China Has No Plans to Devalue Yuan, Vice President Li Says

China Vows to Look After Investors
  • Ascribes Fed's rate increase as spurring market volatility
  • China torn by 'pull for control' vs market desire: economist

China’s vice president underlined the Communist leadership’s pledge to avoid pursuing a policy of devaluation of the yuan, after criticism that his nation’s policy makers haven’t been clear on their intentions with the exchange rate.

"The fluctuations in the currency market are a result of market forces, and the Chinese government has no intention and no policy to devalue its currency," Li Yuanchao, who is also a member of the party’s Politburo, said in an interview with Bloomberg News Thursday after arriving at the World Economic Forum’s annual meeting in Davos, Switzerland.

Li Yuanchao
Li Yuanchao
Photographer: Matthew Lloyd/Bloomberg

Moves last year to make the yuan more responsive to market forces, and to end its peg to the dollar, have spurred confusion among market participants, and days ago the U.S. Treasury chief to urge clear communication on the matter. Secretary Jacob J. Lew’s message, delivered in a call with an aide to President Xi Jinping, was echoed in Davos by attendees including International Monetary Fund Managing Director Christine Lagarde.

Li redirected concerns about exchange-rate volatility to actions by the Federal Reserve, saying "fluctuations in the currency market started with the raising of interest rates by the Fed." Li came to the Davos gathering with a message of reassurance that the world’s second-largest economy remains on track, despite international investor concerns. He and fellow delegation members pledged to stay with a reform program that has seen China move away from reliance on investment, in the process slowing its growth.

The comments by the Chinese vice president on the yuan follow a volatile start for the year, which began with an unexpectedly large reduction in the reference rate in onshore trading in China. The currency dropped 1.5 percent in the first week of January, stoking concern about policy intentions. More than two decades ago, China opted for a sharp depreciation of more than 30 percent in 1994.

After the drop early this month, the People’s Bank of China intervened to support the yuan, whose fall had accompanied a renewed sell-off in Chinese stocks. Authorities also took steps to drive up the cost of borrowing in yuan in the offshore market in Hong Kong, aiming to thwart speculative bets against that exchange rate. Along with tightening restrictions on the flow of money across the country’s borders, the steps all spurred doubts among global investors about the leadership’s commitment to give markets a central role and make the yuan an international currency.

Give Credit

"To give the leadership credit, they have put the key objectives in sharper perspective, but by doing this they have brought the tension into sharper focus," said Louis Kuijs, the head of Asia economics in Hong Kong at Oxford Economics Ltd., who previously worked at the World Bank in Beijing. "We need to see how this will be resolved -- whether the pull of the desire for market-oriented reforms is going to be stronger than the pull for control."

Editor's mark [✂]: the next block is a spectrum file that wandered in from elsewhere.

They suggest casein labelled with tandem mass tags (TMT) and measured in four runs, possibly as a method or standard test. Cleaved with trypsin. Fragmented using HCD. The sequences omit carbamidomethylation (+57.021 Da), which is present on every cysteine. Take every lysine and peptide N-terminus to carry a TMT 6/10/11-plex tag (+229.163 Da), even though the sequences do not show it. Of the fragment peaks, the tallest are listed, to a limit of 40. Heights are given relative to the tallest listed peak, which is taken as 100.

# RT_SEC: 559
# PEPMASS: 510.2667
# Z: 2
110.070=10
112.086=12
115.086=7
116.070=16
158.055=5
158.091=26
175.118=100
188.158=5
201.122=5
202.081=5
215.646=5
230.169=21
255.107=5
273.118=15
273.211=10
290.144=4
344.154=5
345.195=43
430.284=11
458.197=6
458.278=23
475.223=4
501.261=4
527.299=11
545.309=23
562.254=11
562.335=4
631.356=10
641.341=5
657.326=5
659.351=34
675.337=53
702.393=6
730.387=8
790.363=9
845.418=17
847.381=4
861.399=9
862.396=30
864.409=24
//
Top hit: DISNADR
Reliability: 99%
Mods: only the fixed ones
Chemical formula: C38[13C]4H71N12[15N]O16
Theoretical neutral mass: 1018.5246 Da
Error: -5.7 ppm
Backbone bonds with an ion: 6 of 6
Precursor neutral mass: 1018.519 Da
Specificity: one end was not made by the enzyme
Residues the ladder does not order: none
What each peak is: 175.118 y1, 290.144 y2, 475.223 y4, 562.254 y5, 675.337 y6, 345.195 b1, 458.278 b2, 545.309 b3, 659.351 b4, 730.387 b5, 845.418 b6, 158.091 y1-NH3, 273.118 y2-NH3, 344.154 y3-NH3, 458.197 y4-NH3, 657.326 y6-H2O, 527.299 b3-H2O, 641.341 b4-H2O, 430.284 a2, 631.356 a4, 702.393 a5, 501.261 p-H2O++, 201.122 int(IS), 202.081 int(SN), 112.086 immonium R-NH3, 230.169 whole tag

Fang Xinghai, vice chairman of the China Securities Regulatory Commission, acknowledged in a panel discussion hosted by Bloomberg Thursday in Davos that some observers might have thought sometimes China was moving "back to a crawling peg" against the dollar.

"There is a communication issue," Lagarde said on the same panel. Gary Cohn, president of Goldman Sachs Group Inc., echoed that "the communication is really what’s important here."

Fang, who participated in the Li interview, responded on the earlier panel that "you’re right we should do a better job, and we are learning."

Global Phenomenon

Li highlighted that it’s not just the yuan that has been moving lately, pointing to reverberations from the Fed’s decision in December to hike interest rates for the first time in almost a decade. "The fluctuations in China’s currency market are only moderate fluctuations. There are more severe fluctuations as well," he said. Among other currencies seeing declines this month has been India’s rupee, which hit a record low this week.

The incentive to free up China’s exchange rate increased after the IMF said in November that the yuan qualified to join its basket of reserve currencies, and policy makers pledged to pare back capital controls by 2020 -- a key step toward yuan internationalization.

As part of the effort to internationalize the yuan, authorities in August moved to allow the market a greater say in setting the currency’s value, spurring its decline. They followed up in December by flagging a loosening of the yuan’s links to the dollar and said its strength would be judged against a basket of currencies.

The yuan fell to a five-year low last week, bringing its drop over the past year to more than 5 percent. Still, despite recent weakness against the dollar, the yuan has gained 36 percent over the past decade against a Bloomberg basket of 13 currencies designed to replicate the official CFETS RMB Index.

"So on the one hand what China’s trying to do is expand our (yuan) market," Vice President Li said. "On the other hand we also need to ensure that the currency stays stable."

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